Section 1.18 New Construction and Substantial Rehabilitation
(Amended August 29, 1989; September 5, 1989; September 26, 1989; June 18, 1991; renumbered effective February 1, 1995; amended February 4, 2003; amended April 14, 2015; retitled and amended June 16, 2020)
For the purpose of determining whether or not a rental unit is exempt from rent regulations pursuant to Rent Ordinance Section 37.3(g), the following definitions shall apply:
(a) “New Construction” refers to a newly constructed rental unit for which a Certificate of Occupancy was first issued after June 13, 1979, provided there was no residential use of the unit prior to the issuance of the Certificate of Occupancy; or a live/work unit in a building where all of the following conditions have been met:
(1) a lawful conversion to commercial/dwelling use occupancy has occurred;
(2) a Certificate of Occupancy has been issued by the San Francisco Department of Building Inspection after June 13, 1979; and
(3) there has been no residential tenancy in the building of any kind between June 13, 1979 and the date of issuance of the Certificate of Occupancy.
(b) “Substantial rehabilitation" means the renovation, alteration or remodeling of a building containing essentially uninhabitable residential rental units of 50 or more years of age which require substantial renovation in order to conform to contemporary standards for decent, safe and sanitary housing in place of essentially uninhabitable buildings. Substantial rehabilitation may vary in degree from gutting and extensive reconstruction to extensive improvements that cure substantial deferred maintenance. Cosmetic improvements alone such as painting, decorating and minor repairs, or other work which can be performed safely without having the units vacated, do not qualify as substantial rehabilitation.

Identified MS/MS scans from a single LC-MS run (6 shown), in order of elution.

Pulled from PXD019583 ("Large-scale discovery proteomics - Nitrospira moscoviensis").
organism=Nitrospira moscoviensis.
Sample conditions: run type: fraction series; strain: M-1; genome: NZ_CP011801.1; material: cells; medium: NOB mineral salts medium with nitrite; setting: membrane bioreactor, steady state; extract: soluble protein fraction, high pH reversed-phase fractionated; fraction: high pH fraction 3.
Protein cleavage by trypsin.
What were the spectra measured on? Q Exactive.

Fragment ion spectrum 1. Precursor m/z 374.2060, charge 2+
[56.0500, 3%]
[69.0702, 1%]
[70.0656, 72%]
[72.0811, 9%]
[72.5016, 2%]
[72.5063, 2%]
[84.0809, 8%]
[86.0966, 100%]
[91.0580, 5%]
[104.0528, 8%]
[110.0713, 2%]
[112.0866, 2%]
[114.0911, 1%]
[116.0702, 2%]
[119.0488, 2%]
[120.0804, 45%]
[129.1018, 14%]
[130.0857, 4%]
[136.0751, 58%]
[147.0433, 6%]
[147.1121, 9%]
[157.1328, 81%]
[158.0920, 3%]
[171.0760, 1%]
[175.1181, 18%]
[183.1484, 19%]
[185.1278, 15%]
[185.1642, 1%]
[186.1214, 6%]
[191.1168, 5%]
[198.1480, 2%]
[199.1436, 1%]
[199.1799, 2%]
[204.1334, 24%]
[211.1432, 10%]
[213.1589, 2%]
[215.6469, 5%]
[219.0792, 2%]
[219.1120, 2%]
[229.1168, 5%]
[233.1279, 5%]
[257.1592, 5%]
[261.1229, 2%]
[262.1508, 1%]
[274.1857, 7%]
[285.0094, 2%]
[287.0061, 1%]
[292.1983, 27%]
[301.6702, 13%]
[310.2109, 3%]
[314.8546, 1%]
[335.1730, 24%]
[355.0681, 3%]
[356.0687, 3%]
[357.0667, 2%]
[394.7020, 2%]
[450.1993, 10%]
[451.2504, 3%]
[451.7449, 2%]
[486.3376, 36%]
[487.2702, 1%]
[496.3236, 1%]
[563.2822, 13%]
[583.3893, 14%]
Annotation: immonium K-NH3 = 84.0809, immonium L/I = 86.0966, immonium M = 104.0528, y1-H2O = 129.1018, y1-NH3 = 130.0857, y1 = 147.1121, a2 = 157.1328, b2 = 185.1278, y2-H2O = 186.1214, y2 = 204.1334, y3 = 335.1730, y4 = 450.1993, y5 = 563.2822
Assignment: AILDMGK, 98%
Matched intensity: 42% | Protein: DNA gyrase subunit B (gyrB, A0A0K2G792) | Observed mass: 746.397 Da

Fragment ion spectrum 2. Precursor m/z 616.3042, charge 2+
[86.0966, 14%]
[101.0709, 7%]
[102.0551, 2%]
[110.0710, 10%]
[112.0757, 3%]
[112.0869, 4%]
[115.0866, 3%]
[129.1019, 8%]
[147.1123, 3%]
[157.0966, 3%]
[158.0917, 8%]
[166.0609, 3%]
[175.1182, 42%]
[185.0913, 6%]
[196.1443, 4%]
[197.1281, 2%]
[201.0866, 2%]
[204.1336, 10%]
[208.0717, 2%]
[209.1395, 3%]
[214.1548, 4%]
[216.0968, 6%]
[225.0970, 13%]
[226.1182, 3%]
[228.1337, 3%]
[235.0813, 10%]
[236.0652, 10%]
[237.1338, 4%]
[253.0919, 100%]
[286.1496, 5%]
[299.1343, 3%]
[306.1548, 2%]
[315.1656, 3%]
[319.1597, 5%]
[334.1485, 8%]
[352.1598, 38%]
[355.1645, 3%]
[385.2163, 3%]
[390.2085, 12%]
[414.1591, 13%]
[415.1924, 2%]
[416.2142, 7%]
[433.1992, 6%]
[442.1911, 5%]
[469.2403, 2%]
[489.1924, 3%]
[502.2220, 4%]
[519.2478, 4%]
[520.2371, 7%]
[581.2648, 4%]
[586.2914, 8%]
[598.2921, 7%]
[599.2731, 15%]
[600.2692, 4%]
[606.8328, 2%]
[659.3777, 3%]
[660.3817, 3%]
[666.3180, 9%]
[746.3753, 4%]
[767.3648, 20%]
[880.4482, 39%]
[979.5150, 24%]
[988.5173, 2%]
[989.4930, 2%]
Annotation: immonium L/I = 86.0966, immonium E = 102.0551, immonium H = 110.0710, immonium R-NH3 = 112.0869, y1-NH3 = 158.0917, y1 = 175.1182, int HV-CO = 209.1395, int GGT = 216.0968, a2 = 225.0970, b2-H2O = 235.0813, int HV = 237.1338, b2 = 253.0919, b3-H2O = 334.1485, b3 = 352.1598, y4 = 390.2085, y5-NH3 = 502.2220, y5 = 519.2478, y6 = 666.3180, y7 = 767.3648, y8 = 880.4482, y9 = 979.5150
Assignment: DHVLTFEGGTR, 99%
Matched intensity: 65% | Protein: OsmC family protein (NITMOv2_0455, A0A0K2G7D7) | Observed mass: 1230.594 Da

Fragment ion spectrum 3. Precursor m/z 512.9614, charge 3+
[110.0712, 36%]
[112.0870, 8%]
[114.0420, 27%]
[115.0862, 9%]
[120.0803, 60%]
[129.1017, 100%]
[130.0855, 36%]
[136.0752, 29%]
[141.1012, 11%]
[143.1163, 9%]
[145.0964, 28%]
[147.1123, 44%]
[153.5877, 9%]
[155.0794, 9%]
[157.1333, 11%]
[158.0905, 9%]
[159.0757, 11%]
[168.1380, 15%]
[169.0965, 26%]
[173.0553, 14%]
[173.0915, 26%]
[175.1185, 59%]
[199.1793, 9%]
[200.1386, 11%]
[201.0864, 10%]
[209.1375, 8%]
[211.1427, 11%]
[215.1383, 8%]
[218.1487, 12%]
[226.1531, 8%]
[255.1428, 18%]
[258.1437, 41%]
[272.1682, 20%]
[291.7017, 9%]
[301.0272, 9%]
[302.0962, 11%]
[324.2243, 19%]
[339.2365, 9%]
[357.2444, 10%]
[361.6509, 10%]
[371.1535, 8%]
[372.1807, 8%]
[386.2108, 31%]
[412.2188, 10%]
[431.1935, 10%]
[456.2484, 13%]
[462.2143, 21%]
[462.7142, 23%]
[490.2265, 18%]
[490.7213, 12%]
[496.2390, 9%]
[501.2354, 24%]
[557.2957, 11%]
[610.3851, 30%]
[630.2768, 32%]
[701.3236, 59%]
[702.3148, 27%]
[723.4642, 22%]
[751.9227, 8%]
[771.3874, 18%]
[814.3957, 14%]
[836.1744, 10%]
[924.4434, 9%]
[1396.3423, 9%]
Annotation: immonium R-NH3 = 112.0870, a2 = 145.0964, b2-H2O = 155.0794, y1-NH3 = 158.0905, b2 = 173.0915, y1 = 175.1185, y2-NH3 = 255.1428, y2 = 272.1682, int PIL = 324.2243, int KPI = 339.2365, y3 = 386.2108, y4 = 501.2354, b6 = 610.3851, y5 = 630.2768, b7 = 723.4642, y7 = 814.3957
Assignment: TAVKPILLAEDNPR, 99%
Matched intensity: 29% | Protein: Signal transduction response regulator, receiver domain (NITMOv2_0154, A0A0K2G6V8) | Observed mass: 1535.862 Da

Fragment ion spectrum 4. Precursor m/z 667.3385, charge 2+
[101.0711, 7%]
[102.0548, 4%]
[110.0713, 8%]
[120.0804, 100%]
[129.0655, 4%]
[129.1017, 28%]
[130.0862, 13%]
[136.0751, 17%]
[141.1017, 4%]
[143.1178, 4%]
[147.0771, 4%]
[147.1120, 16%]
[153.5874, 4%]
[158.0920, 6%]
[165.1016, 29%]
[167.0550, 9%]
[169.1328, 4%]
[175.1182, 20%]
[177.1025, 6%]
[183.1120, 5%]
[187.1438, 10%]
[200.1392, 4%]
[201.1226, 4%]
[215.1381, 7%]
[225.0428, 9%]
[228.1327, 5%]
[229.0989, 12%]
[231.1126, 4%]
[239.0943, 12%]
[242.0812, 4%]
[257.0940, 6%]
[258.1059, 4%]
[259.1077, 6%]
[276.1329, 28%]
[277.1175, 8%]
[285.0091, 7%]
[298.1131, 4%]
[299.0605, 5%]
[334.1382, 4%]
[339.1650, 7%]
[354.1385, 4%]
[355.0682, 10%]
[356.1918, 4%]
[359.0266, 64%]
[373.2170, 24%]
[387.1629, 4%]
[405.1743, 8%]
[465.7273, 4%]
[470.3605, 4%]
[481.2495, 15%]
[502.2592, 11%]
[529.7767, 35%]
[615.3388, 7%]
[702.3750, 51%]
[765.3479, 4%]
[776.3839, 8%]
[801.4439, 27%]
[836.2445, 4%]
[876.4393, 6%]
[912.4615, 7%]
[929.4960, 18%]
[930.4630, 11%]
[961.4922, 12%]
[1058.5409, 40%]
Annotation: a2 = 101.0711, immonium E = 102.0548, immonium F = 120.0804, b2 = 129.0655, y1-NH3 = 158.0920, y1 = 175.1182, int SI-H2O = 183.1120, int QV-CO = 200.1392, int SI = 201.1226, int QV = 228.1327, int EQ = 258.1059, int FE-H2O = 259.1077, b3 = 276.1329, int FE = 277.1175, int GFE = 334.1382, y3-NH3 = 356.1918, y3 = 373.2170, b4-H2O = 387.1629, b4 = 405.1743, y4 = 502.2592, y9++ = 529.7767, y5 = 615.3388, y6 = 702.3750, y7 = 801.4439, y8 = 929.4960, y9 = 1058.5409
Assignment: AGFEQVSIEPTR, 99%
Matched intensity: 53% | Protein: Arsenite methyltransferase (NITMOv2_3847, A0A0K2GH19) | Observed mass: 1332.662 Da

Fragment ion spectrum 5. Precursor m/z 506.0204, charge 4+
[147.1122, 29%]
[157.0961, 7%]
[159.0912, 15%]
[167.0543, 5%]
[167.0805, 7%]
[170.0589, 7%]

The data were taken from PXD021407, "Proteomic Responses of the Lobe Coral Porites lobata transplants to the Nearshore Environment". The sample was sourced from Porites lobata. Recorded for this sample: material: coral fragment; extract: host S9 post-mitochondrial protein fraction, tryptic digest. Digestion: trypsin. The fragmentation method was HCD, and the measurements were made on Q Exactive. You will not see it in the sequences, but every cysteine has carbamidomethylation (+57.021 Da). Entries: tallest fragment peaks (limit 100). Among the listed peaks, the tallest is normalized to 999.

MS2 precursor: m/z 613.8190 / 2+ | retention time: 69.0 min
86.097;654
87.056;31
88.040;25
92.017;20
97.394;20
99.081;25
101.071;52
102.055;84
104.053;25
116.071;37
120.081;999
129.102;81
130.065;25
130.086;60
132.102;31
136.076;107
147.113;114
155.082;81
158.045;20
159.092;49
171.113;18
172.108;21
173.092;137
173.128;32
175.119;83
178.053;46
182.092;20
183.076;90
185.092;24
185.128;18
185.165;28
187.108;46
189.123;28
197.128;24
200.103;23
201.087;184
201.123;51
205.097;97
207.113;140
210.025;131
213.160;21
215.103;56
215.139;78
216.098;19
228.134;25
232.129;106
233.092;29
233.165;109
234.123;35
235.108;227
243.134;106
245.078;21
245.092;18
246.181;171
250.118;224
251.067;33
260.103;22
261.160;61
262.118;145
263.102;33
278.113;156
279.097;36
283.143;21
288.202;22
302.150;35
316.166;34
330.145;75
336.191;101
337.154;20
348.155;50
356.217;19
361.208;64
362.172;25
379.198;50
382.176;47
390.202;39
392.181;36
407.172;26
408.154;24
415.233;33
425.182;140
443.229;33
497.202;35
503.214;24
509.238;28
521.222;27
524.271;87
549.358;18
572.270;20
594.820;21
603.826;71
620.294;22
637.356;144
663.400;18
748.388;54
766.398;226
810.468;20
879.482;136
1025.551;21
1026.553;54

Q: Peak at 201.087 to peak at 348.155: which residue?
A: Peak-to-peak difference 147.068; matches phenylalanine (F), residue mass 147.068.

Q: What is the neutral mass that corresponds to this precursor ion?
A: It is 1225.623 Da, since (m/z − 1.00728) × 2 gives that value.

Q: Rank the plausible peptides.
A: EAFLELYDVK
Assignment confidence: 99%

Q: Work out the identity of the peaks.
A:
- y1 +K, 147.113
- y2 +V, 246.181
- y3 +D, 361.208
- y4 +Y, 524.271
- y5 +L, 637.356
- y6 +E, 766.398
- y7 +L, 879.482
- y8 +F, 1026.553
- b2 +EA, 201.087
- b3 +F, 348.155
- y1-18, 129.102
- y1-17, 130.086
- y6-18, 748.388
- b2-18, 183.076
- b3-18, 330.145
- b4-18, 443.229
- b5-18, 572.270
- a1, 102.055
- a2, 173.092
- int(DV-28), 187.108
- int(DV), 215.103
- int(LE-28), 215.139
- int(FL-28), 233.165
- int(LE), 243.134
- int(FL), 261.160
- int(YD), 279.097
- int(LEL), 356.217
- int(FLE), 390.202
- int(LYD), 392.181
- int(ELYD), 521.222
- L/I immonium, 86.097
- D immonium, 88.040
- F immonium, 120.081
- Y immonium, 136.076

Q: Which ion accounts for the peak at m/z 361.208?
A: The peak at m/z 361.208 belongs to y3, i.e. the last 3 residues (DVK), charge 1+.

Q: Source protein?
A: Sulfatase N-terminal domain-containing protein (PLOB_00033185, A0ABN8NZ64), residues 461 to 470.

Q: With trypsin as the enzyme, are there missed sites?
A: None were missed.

Improvements will not be deemed substantial unless the cost of the work for which the landlord has not been compensated by insurance proceeds equals or exceeds seventy-five percent (75%) of the cost of newly constructed residential buildings of the same number of units and type of construction, excluding land costs and architectural/engineering fees. The determination of the cost of newly constructed residential buildings shall be based upon the cost schedule of the Department of Building Inspection required by Section 107A.2 of the San Francisco Building Code (the "DBI Cost Schedule") for purposes of determining permit fees. The schedule in effect on the date of the Notice of Completion of the improvements shall apply. Where the landlord is seeking to recover possession of a rental unit under Section 37.9(a)(12) of the Rent Ordinance, improvements will not be deemed substantial unless the estimated cost of the proposed work for which the landlord will not be compensated by insurance proceeds equals or exceeds seventy-five percent (75%) of the cost of newly constructed residential buildings of the same number of units and type of construction, excluding land costs and architectural/engineering fees, based upon the DBI Cost Schedule. For purposes of such evictions under 37.9(a)(12) of the Rent Ordinance, there shall be a rebuttable presumption that the cost stated for the work in the applicable approved construction permits is the estimated cost of the proposed work. For purposes of determining whether improvements are substantial under Section 37.9(a)(12), the determination of the cost of newly constructed residential buildings shall be based upon the DBI Cost Schedule. The schedule in effect on the date the notice to quit is served shall apply. Where the landlord is seeking to recover possession of several units in the same building under Section 37.9(a)(12) of the Rent Ordinance for one proposed substantial rehabilitation project, the schedule posted and in effect on the date of service of the first notice of termination shall apply. A landlord who recovers possession of a rental unit under Section 37.9(a)(12) must file a petition with the Rent Board for exemption based on substantial rehabilitation within the earlier of: (i) two years following recovery of possession of the rental unit; or (ii) one year following completion of the work. A landlord who fails to file a petition within such time and thereafter obtain a determination that the property has undergone a substantial rehabilitation from the Board shall be rebuttably presumed to have wrongfully recovered possession of the tenant’s rental unit in violation of Section 37.9(f).